Immaterial landscapes: Homeric geography and the Ionian Islands in Greece
Gert Jan van Wijngaarden Quaternary International 251 (February 2012): 136-141.
Περίληψη (στα Αγγλικά)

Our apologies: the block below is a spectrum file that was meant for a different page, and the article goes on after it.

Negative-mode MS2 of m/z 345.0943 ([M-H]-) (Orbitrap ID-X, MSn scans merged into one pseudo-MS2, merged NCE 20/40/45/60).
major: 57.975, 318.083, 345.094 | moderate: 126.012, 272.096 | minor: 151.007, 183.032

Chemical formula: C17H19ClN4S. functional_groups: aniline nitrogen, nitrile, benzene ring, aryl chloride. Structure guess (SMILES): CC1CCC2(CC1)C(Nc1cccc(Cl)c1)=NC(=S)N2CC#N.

To understand the human perception of landscapes in the past, archaeologists would require knowledge of the immaterial landscape elements: the stories that are connected to physical landscape features. One way of acquiring access to such stories is through written literature (poetry, prose), which has survived centuries and is connected to specific landscapes. In this article, a particular powerful example is examined: Homer’s Odyssey. It will be argued that the epic myth has strong interconnections to the landscape of the Ionian Islands in Greece. Whether the Homeric Geography is reflected in the current landscape remains open for debate. However, the text itself has played an important role in the formation of the archaeological record, in the way classical scholarship in the region has developed and in public perceptions of archaeology and history. Because of the extremely long narrative history, Homer’s Odyssey has played a structuring role with regard to the cultural landscape.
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